Isner finally flicked a forehand from the baseline at the feet of a charging Malisse on his second set point. Malisse netted the in-between backhand, and Isner pumped his fist all the way to the bench.
"I just tried to hit my biggest serves," Isner said. "I feel like when I am serving out a set or serving out a match, I'm up a break, I feel like that's when my sense of urgency is the best. Essentially, I don't want to hit a ball besides my serve."
After the tiebreaker, he hardly did.
The only other drama came three games later, when Isner challenged a called ace by Malisse that was overruled. Isner later went ahead 15-40 and forced another backhand into the net for a break and a 2-1 lead that had the American screaming "Come on!"
Isner earned another break and cruised comfortably on his serve. On match point, he served out wide and put away an easy volley with Malisse well off the court.
After dropping the first two meetings, Isner has won the last three against Malisse. He's also starting to regain his rhythm after stumbling late last year, leaving Australia with a nagging knee and looking rusty earlier this week.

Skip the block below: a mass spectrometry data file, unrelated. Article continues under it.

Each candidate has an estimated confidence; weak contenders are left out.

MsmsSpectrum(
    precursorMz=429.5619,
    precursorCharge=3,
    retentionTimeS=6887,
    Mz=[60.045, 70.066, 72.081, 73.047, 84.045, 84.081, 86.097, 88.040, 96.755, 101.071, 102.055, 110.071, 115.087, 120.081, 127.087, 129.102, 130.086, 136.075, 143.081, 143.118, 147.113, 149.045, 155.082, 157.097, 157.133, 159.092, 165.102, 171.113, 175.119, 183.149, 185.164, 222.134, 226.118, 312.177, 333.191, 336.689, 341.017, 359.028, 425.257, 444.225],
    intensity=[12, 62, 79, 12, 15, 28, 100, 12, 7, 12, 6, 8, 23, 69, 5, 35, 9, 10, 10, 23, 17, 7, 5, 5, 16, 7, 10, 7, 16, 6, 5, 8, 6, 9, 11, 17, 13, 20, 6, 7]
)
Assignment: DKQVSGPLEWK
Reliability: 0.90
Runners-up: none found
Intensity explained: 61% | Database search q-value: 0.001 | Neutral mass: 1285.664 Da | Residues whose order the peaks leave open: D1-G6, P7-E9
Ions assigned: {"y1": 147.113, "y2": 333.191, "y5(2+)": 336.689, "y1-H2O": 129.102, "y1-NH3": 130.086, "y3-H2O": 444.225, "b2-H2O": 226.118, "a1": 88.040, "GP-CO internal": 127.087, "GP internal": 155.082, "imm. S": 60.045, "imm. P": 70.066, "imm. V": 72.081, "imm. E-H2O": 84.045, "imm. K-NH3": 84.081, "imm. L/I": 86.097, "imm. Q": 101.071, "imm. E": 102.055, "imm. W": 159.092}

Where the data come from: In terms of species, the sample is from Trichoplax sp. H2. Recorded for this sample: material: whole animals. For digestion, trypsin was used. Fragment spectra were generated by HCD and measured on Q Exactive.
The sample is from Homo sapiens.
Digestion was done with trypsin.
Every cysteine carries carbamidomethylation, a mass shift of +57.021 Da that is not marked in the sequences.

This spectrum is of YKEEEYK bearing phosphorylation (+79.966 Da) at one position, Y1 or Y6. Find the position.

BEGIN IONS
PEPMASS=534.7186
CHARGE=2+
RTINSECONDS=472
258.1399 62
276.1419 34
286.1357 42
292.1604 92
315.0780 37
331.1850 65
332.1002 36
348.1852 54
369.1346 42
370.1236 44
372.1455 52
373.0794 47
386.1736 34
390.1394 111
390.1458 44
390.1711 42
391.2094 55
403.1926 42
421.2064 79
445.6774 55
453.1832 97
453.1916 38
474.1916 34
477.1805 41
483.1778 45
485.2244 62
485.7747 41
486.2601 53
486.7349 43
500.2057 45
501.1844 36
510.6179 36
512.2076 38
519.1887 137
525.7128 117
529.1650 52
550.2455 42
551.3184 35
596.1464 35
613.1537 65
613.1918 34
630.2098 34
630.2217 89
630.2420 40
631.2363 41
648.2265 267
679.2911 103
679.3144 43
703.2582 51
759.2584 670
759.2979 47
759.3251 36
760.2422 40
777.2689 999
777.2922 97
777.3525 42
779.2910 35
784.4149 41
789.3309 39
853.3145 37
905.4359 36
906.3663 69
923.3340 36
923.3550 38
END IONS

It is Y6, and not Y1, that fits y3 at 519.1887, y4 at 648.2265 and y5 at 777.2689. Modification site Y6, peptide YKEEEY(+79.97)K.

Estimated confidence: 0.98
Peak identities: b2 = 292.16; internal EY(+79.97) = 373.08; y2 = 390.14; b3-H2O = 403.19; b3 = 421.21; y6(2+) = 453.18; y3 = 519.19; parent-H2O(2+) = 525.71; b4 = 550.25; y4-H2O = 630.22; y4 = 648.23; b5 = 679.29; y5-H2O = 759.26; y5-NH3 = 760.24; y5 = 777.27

Isner had lost to Thomaz Bellucci to send the U.S. and Brazil to a deciding fifth match Sunday, when Querrey sealed the victory for the Americans by beating Thiago Alves indoors in Jacksonville, Fla. Isner hadn't played on the ATP World Tour since a two-set loss to fellow American Ryan Harrison in the second round in Sydney on Jan. 9.
Since losing in the round of 32 in the U.S. Open last August, Isner entered San Jose 3-7.
"It's a gradual thing, and winning cures a lot of issues for me," Isner said. "Mainly with confidence and being comfortable on the court, and that's what I feel like I'm building toward."